Costa Rica is a country of strong communion with nature. Even if many of the roads are paved, the ideal is to rent a vehicle with four-wheel drive, so that you can leave the asphalt and face muddy roads and other problems and obstacles.

The rental is not exactly cheap. Count on a minimum of €400 per week for a 4WD, with free mileage and to which you should add around €10 a day for a basic insurance that only covers collision, but no incidents or accidents caused by natural events. 

The value of rentals fluctuates substantially depending on whether it is in low or high season. A driving license from the country of origin is accepted for up to 90 days of driving in Costa Rica. Fuel can cost between €0,55 and €0,90, depending on market fluctuations

TRUCK

If you're on a tight budget, even if they're not very fast or sophisticated, buses are one of the best ways to travel around Costa Rica, given that you won't be able to stop to enjoy the best scenery you see along the way. There are buses to practically the entire country with travel prices that are just over €10 for longer routes. In San José there is an ICT (Costa Rican Tourism Institute) desk that provides copies of the itinerary, timetables and updated prices. It is also usually available in visitCostaRica.

Some of the cities operate their own local bus networks. These are the cases of San José, Puntarenas, San Isidro, Golfito and Puerto Limón.

OTHER

There are more than 200 ICT-accredited tour operators in Costa Rica, each with their own paths and experiences. Many are Europeans or North Americans. They are a valid alternative for those who want to explore the country with guides and as part of a probably international group. 

When to go


Much due to the relief and simultaneous influence of the Atlantic and Pacific coasts, Costa Rica has a very complex climate. The ideal time to visit is from December to April (summer) when it rains less than usual. From December to the end of February, schools close and many ticos are on vacation which makes booking accommodation and travel more complicated.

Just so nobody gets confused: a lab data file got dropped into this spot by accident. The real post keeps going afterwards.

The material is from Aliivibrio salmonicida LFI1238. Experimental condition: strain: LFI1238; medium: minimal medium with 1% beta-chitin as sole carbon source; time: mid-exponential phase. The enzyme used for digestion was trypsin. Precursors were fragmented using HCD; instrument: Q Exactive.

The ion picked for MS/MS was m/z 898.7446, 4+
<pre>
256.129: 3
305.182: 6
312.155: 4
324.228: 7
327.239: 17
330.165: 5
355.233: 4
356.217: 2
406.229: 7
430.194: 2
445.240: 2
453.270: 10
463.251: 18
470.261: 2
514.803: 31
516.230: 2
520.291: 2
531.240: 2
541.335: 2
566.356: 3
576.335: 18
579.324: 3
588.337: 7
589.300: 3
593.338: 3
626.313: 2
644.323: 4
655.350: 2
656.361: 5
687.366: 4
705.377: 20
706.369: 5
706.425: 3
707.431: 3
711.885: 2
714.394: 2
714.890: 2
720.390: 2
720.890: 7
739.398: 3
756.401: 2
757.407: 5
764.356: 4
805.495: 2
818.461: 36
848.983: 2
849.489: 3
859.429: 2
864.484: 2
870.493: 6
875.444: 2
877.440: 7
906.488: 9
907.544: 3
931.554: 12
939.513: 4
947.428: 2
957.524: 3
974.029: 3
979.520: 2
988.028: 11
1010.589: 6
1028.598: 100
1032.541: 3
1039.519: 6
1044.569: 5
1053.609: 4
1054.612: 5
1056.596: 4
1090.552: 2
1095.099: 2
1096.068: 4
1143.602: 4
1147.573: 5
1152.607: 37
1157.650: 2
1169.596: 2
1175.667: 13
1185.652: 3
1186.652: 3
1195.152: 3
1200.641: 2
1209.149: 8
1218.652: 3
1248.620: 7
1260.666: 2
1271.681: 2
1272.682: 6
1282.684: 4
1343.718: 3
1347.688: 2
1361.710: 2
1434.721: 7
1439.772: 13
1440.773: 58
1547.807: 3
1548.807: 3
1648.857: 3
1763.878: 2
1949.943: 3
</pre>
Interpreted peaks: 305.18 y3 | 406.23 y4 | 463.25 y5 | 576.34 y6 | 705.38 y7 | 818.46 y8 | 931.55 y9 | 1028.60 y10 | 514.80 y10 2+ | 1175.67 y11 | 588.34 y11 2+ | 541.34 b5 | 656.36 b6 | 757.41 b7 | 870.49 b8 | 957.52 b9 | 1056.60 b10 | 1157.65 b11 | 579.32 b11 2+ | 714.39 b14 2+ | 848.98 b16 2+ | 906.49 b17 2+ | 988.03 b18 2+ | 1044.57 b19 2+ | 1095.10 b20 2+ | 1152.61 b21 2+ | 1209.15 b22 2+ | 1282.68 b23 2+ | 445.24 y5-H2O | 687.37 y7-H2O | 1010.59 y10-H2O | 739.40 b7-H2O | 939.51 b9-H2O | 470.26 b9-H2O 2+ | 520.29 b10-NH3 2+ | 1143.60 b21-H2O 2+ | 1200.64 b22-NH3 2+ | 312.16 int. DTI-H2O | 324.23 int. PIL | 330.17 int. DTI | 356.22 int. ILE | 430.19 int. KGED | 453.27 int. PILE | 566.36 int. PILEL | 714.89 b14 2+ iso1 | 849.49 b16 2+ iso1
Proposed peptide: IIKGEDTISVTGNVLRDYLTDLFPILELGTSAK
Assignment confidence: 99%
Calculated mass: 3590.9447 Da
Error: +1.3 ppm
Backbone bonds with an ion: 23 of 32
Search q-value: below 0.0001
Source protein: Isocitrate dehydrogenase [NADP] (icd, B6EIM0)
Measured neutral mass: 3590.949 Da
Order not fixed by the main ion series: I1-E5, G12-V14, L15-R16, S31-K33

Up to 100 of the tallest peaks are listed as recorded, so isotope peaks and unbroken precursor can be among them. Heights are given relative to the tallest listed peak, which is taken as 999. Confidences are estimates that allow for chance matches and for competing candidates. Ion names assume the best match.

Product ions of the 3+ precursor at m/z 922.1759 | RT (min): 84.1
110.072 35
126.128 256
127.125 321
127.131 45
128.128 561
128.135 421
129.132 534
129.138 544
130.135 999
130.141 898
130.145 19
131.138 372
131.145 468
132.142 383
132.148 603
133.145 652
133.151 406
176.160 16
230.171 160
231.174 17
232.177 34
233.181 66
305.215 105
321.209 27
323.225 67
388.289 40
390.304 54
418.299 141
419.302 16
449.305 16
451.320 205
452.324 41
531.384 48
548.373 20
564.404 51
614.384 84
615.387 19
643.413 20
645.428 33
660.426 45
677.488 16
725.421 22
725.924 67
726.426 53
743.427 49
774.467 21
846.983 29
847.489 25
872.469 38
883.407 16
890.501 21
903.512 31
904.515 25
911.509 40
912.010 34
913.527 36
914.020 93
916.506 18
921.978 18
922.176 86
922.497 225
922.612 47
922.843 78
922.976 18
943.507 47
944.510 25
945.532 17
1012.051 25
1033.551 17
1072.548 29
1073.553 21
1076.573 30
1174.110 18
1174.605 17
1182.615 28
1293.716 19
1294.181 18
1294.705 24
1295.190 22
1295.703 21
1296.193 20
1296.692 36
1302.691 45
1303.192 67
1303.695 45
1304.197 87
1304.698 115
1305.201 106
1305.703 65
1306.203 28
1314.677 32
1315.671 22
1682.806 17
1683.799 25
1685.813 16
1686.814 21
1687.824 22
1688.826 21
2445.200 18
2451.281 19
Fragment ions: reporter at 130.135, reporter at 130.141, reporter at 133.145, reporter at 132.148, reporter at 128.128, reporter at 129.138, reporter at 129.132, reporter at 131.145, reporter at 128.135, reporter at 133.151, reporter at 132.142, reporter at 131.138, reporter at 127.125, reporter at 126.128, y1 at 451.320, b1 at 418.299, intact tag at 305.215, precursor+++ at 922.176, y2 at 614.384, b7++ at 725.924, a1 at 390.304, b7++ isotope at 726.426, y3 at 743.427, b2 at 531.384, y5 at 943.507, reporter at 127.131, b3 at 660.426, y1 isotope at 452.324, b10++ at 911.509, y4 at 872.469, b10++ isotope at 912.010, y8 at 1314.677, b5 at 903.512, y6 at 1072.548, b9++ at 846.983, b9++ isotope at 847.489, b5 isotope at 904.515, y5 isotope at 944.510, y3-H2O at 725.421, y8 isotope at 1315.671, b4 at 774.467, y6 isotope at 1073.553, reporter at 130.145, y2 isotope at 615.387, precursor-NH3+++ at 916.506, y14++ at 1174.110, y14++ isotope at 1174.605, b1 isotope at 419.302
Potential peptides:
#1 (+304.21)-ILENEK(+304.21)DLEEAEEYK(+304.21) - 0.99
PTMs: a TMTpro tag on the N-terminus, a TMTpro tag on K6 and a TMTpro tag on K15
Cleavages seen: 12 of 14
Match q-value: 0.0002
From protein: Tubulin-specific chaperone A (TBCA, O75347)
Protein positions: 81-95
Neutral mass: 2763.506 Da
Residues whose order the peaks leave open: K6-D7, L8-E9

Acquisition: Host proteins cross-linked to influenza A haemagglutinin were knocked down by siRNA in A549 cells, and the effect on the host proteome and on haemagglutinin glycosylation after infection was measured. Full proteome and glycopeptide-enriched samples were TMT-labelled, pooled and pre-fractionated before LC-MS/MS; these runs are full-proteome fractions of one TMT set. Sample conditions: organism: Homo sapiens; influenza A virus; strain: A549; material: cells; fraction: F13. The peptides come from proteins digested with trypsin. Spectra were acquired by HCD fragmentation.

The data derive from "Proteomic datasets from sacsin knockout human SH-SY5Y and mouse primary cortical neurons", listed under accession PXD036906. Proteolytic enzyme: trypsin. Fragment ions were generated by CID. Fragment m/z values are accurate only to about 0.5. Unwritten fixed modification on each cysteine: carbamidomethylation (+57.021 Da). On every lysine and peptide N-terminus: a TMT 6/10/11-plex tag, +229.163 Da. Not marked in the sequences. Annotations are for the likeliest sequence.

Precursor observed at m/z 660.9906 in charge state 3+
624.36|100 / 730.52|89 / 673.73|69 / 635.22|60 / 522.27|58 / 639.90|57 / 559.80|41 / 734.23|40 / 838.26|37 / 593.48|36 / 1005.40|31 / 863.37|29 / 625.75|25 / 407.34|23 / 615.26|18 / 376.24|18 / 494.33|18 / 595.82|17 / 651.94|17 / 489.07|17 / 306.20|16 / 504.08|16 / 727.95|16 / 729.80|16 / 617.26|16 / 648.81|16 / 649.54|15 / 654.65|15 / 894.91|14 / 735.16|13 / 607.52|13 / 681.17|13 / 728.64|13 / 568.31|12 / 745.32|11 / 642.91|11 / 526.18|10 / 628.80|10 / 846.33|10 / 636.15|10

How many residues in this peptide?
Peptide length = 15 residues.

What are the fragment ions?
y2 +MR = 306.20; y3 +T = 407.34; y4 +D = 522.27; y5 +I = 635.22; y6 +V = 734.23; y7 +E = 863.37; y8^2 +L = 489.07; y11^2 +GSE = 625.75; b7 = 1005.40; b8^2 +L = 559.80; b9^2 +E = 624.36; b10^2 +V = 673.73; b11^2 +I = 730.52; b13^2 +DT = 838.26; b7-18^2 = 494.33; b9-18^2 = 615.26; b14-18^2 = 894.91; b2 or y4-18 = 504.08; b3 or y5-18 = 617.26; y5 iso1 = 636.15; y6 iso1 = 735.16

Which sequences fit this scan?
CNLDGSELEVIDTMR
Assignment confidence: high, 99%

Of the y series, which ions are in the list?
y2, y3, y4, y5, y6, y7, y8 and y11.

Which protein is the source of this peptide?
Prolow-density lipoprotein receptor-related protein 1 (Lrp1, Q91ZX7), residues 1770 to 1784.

The rainy season (winter) fills the remaining months. In May and June, rainfall periods are usually less frequent and shorter than thereafter. This height causes an increase in the flow of the rivers and the slow muddy of the unpaved roads. By July and August, many of them become impassable. 

These months coincide, however, with the holidays of Europeans and North Americans and, despite the rains, concentrate the second peak season of the destination.

Also keep in mind that in the jungle and mountain areas, it can rain with great abundance at any time of the day and year. Scenarios such as Monteverde and Santa Helena parks, for example, are frequently irrigated by heavy rains. In fact most of the country can receive heavy rains without warning.

 

Money and costs


The local currency is the Colón (CRC). International surveys are possible in major cities and towns, as are credit card payments in more sophisticated establishments.

ACCOMMODATION

There is a bit of everything in Costa Rica, with a strong emphasis on truly ecological eco-resorts and others that only claim to be such. A double room in a guest houses backpacking with shared bathroom and only cold water can cost you only €8 to €10 per night. At the opposite pole, the best eco-resorts in the country charge many hundreds of euros a night. In between, there's a bit of everything, from San José's commercial-style hotels to family-friendly inns set in small farms with rewarding settings.

DINNERS 

The dish of the day in common Costa Rican restaurants is called Casado. It combines meat or fish with rice and beans and is served with salad and fried banana. It is guaranteed to cost less than €5 and can also include a glass of juice. 

More sophisticated and expensive meals are served in restaurants aimed at Costa Ricans and wealthier visitors, especially those at the country's most renowned eco-resorts and eco-lodges

INTERNET

Wi-fi is easy to find and often free in all tourist sites and infrastructures in Costa Rica whether hotels, guest houses, bars or cafes in the main tourist cities and towns. If you have a smart phone, tablet or laptop, you can purchase a local SIM card to access the internet throughout the country. The card will have a symbolic price – around €1 to €3 – while navigation and traffic can cost as little as €1 a day, depending on the tariff chosen. As a rule, it can be charged via SMS or cards available nationwide. Only the big cities and the most touristic places have a 3G signal. Outside of these “centers”, the normal will be to get EDGE or lower.